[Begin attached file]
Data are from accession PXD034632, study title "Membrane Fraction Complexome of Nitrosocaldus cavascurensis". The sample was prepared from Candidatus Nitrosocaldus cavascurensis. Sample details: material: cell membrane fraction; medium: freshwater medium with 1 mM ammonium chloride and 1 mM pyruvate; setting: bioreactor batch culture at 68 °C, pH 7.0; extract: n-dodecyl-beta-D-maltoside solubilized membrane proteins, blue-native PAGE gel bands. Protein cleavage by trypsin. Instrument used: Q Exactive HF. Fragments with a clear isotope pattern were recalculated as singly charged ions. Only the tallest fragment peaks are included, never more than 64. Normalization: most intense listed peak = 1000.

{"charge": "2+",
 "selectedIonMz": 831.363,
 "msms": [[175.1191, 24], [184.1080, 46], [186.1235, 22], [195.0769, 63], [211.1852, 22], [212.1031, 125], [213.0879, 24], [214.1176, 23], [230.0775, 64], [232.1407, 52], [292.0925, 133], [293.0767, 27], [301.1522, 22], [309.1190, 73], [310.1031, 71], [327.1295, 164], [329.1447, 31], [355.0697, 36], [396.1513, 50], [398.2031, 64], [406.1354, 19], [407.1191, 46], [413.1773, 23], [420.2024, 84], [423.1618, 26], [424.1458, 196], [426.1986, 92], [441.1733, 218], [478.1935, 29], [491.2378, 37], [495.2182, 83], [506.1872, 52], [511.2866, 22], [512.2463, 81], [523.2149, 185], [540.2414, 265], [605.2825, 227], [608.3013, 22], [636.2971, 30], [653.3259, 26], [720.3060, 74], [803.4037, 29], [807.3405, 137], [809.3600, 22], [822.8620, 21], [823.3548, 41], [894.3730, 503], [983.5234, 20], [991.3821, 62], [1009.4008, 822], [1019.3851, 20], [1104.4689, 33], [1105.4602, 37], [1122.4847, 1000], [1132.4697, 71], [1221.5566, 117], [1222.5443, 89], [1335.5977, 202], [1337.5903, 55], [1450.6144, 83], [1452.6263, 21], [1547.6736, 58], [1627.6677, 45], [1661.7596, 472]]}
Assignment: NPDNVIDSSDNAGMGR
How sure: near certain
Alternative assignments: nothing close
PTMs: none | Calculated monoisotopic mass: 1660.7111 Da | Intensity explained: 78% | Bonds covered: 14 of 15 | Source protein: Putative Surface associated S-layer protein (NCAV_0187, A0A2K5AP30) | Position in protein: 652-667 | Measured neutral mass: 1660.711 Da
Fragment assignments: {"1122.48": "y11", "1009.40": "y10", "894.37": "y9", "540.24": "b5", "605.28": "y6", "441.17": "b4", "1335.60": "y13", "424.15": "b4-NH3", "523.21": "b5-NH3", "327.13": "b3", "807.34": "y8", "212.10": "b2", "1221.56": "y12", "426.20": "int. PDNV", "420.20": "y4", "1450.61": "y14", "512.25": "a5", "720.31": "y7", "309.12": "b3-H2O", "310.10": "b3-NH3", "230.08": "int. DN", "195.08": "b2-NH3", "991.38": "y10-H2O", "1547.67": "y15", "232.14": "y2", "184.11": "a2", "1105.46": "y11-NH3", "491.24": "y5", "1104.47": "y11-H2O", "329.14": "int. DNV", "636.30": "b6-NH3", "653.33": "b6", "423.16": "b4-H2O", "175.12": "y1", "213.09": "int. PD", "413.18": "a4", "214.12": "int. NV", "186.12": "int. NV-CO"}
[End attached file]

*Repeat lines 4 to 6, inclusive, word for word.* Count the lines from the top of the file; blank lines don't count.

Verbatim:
 "msms": [[175.1191, 24], [184.1080, 46], [186.1235, 22], [195.0769, 63], [211.1852, 22], [212.1031, 125], [213.0879, 24], [214.1176, 23], [230.0775, 64], [232.1407, 52], [292.0925, 133], [293.0767, 27], [301.1522, 22], [309.1190, 73], [310.1031, 71], [327.1295, 164], [329.1447, 31], [355.0697, 36], [396.1513, 50], [398.2031, 64], [406.1354, 19], [407.1191, 46], [413.1773, 23], [420.2024, 84], [423.1618, 26], [424.1458, 196], [426.1986, 92], [441.1733, 218], [478.1935, 29], [491.2378, 37], [495.2182, 83], [506.1872, 52], [511.2866, 22], [512.2463, 81], [523.2149, 185], [540.2414, 265], [605.2825, 227], [608.3013, 22], [636.2971, 30], [653.3259, 26], [720.3060, 74], [803.4037, 29], [807.3405, 137], [809.3600, 22], [822.8620, 21], [823.3548, 41], [894.3730, 503], [983.5234, 20], [991.3821, 62], [1009.4008, 822], [1019.3851, 20], [1104.4689, 33], [1105.4602, 37], [1122.4847, 1000], [1132.4697, 71], [1221.5566, 117], [1222.5443, 89], [1335.5977, 202], [1337.5903, 55], [1450.6144, 83], [1452.6263, 21], [1547.6736, 58], [1627.6677, 45], [1661.7596, 472]]}
Assignment: NPDNVIDSSDNAGMGR
How sure: near certain